28 December 2009

Remastering Memory

As much as I am a big fan of The Beatles, it has been a long time since I had much opportunity to listen to them afresh. That gapall those years of listening to the original 1980s CD releases of the band's catalog, but minus much of the joy of really listening, given their flat sound; or even looking, since the CDs had little of the visual joy of their vinyl predecessorsmight have taken their toll. Instead, that time has given me a chance to re-engage, wonder, and marvel at The Beatles all over again, now that the stereo and mono remastering of the albums (and the album packaging that goes along with it) has been released.


I bought the mono set first, and the first thing I listened to was the so-called White Album, starting with “Back in The U.S.S.R.” The White Album has always represented the pinnacle of rock music to me. Where other albums offered two sides, the four sides here were like a dream, an opportunity for the joy of listening to go on and on. Back in the day, my parents had a fancy, drop-stack turntable, so I have a kind of memory equilibrium of listening to the White Album in four different ways: with the A sides following each other, and then the B sides, or mix-and-matching, or eschewing the stack and flipping through sequentially.

What you get, right off the bat with the new discs, is the crystal clear sound of an airplane landing. And it sounds like an airplane, with the rumble and the background noise that I haven’t heard since … well, since the vinyl, when the needle probably added some background noise of its own. Even here, there is a subtle but distinct difference between the stereo and mono sounds; hard to describe except perhaps to say that I find the mono version to sound almost more authentic, clearer. Both are, unquestionably, better than the original compact discs.

That feeling of joy continued. There it was again, at long last, in the clarity of the punchy guitar on “Dear Prudence,” pure George Harrison breaking through from underneath the rhythm guitar that has for so long dominated. And “Long, Long, Long,” a song I have listened to repeatedly at some of the darkest moments of my life, now returned to me. That gaping chasm of universe at the end of the song is back, and more powerful than ever; in mono, it sounds like a black hole heading straight at you, while in stereo it is as though you’re about to be engulfed by god from all sides.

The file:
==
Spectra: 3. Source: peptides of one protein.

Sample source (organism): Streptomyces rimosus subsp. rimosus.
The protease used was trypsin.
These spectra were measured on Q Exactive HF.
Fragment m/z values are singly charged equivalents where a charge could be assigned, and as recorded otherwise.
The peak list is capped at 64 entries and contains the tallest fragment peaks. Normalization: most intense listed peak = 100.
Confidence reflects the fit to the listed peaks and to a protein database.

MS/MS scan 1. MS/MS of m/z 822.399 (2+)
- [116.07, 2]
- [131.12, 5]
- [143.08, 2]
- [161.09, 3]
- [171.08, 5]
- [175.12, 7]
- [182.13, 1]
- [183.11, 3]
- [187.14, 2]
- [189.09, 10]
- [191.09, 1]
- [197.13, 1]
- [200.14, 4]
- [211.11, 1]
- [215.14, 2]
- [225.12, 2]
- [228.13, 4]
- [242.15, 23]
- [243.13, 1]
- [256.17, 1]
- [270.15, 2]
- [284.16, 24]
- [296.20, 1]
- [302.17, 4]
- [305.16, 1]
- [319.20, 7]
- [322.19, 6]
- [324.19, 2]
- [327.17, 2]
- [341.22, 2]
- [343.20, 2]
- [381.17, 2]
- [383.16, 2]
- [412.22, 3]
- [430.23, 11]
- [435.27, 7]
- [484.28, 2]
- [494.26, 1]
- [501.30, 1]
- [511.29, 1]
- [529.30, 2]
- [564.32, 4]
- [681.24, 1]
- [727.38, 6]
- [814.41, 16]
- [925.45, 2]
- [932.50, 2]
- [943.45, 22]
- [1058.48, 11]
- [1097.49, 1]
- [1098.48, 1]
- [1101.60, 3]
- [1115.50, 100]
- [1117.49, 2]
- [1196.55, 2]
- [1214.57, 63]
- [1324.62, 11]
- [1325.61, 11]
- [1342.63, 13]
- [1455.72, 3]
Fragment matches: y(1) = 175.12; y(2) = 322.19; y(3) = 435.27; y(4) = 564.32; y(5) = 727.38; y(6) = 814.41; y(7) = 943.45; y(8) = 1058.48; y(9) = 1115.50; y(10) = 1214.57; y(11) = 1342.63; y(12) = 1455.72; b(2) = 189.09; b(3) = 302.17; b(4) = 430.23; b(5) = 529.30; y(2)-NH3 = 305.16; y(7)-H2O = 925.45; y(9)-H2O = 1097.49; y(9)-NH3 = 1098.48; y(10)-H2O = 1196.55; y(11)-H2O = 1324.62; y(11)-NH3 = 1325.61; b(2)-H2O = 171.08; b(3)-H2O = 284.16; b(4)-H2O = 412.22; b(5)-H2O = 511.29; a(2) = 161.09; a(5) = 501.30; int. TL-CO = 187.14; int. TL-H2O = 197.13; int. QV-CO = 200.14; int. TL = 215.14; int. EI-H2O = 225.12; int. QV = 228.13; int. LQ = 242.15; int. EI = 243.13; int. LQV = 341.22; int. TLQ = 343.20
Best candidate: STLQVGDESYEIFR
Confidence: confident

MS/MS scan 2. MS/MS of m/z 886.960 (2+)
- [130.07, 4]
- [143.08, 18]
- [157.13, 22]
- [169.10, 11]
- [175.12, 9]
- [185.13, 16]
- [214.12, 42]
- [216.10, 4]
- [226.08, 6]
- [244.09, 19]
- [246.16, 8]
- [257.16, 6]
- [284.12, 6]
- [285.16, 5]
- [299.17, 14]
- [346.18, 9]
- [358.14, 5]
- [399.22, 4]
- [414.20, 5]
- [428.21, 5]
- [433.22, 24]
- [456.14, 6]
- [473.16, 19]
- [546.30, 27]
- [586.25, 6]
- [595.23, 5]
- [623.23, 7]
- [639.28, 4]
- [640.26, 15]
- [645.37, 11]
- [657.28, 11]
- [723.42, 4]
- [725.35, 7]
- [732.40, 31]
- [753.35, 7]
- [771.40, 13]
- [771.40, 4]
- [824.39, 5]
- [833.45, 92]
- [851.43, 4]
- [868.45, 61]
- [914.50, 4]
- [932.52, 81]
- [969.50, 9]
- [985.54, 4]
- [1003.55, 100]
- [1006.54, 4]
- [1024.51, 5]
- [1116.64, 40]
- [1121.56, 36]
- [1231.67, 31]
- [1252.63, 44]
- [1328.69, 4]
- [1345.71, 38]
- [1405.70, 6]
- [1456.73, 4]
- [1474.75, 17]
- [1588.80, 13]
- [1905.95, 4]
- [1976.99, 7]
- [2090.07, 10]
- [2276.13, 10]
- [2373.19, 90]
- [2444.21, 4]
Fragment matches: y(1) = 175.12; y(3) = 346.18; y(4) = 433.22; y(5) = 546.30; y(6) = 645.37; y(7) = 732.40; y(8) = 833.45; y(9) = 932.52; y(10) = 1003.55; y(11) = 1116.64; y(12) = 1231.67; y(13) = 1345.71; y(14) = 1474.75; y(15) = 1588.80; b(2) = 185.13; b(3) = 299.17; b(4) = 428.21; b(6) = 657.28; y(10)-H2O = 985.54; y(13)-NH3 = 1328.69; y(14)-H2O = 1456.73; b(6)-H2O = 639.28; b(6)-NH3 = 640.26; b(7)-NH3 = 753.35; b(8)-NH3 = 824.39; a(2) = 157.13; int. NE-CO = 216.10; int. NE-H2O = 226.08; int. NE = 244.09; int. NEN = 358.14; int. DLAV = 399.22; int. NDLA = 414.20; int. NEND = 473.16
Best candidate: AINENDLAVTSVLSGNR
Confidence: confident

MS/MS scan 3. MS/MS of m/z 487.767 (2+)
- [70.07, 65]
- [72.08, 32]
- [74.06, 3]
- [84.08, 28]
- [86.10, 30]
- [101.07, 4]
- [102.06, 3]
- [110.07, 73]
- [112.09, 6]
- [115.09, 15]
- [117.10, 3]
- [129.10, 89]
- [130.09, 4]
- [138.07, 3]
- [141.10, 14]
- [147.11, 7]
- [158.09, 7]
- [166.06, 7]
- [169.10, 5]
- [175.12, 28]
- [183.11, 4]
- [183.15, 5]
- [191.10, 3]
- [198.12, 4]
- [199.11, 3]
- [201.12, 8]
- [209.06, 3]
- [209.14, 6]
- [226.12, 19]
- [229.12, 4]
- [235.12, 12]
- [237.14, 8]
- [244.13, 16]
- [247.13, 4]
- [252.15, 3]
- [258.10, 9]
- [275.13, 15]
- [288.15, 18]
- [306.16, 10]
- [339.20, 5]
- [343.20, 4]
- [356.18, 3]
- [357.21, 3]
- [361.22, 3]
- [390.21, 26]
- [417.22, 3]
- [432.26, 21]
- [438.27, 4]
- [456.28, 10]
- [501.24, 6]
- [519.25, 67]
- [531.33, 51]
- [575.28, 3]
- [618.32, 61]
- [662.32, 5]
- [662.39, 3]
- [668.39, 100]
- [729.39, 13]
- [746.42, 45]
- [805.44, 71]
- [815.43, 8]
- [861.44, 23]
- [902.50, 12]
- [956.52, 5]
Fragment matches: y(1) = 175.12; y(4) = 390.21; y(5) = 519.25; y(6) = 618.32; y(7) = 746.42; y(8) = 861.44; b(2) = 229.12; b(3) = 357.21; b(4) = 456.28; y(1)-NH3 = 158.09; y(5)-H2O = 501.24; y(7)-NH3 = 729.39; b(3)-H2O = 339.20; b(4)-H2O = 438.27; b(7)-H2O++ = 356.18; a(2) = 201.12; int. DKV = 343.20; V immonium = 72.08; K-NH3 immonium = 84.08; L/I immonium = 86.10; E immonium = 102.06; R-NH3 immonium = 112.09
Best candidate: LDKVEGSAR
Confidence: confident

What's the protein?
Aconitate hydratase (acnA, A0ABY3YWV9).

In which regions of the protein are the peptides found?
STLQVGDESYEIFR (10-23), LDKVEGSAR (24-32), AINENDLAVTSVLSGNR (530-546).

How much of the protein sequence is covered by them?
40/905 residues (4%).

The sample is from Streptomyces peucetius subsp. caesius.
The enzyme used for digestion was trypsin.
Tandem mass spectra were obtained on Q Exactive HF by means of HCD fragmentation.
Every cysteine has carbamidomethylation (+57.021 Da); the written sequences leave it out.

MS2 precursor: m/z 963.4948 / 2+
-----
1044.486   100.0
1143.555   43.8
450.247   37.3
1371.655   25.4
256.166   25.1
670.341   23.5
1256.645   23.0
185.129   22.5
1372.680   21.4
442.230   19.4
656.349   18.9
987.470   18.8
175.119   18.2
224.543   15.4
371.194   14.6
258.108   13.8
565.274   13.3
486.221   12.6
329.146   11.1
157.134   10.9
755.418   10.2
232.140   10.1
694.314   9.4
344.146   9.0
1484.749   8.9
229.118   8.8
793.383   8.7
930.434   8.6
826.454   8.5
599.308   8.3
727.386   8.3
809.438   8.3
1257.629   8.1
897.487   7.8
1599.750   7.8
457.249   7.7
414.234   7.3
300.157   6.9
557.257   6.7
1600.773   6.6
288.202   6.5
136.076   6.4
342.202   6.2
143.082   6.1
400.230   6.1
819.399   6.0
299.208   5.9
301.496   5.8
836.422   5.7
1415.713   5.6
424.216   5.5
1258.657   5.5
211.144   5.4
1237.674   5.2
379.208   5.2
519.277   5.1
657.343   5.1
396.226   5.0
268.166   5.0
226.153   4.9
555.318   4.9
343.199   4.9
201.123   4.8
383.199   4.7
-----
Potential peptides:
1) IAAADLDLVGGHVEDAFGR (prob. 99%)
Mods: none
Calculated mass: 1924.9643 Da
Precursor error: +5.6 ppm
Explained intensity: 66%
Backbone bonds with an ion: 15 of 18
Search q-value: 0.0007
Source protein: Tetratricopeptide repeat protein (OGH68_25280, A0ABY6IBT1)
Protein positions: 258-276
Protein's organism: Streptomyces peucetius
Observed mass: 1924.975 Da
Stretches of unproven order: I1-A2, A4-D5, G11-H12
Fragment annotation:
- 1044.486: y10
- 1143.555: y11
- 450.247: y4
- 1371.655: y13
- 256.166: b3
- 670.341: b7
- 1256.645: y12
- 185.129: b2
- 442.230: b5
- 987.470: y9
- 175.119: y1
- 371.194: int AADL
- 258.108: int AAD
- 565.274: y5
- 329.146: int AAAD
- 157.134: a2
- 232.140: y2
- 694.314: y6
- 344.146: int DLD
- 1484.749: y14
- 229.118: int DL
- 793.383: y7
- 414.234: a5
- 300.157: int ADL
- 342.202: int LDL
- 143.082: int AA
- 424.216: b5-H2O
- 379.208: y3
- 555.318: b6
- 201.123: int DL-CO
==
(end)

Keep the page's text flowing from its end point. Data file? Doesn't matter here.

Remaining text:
The early parts of The Beatles’s catalog are a whole other kind of pleasure. Hearing “Little Child” (one my early favorites) in a new mono remaster is an emotional throwback, to a much earlier timewhen I'd absconded with my father's LPs and played them on the horrible, kid-friendly turntable I had in my room. Indeed, that turntablewith its single, built-in speaker in a red-and-white plastic casingis the reason I wanted to have the mono version of the albums: some of my earliest, best, most personal and meaningful experiences of listening to The Beatles were through a mono system.

I think the mono remasters make a stronger impression for the first five albums, perhaps because that (re)mastering is better suited to the music itself, a kind of all-in rock-n-roll sound that still holds together well. It isn’t until Rubber Soul that the impact of the stereo really takes off, and the use of the technology matched the desire of The Beatles and their producer, George Martin, to achieve a certain lush sound. (For an aural reference point, think of the sitar on “Norwegian Wood.”)


Looking through the box sets, I found myself entranced by the pictures of the band in Abbey Road. And all of a sudden it just flew out of me, this flood of conflicted feelings about that album: the sense that for everyone's hype, it actually holds together the least well, pulled apart by the fraying in their personal lives, which is reflected in the songs. This notwithstanding a quote from Ringo that the end of the album is “one of the finest pieces” the band did, which may be true.

On the one hand, the album as a whole feels weak for a band capable of the conceptual brilliance of Sgt. Pepper's Lonely Hearts Club Band. “Come Together” matches the John Lennon of the era: just look at the pictures there, him like a hippie-Hasid. “Maxwell's Silver Hammer” is such a prefiguring of the even greater goofiness that would emerge from some of McCartney's later song-writing, especially in the Wings era, that it is only my sentimental attachment to The Beatles that lets me listen. “Octopus’s Garden” belongs on a (blissfully, unmade) Beatles children’s album. Have you ever heard such a brilliant break-up album, before or since? George sounds like he would as a solo star; Paul sounds like he would as a solo star; John sounds like he would as a solo star. (Ringo is, was, and shall remain Ringoand thank goodness.) Four, barely united as one, for the last time.

Yet, to Ringo’s quote, credit where credit is due: the last ten minutes, from “Mean Mr. Mustard” straight through to “Her Majesty,” is brilliant, lush, and (yes) symphonic. This remastered version brings out details one longs to hear and follow along with, like the bass line on “She Came In Through The Bathroom Window,” which changes at about the one minute mark, doubling up on certain chords. What once sounded smudged (how else to describe the first CD release?) is now clear and strong, and it keeps that song moving. This 10 minutes brings Abbey Road to a conclusion that saves it from itself.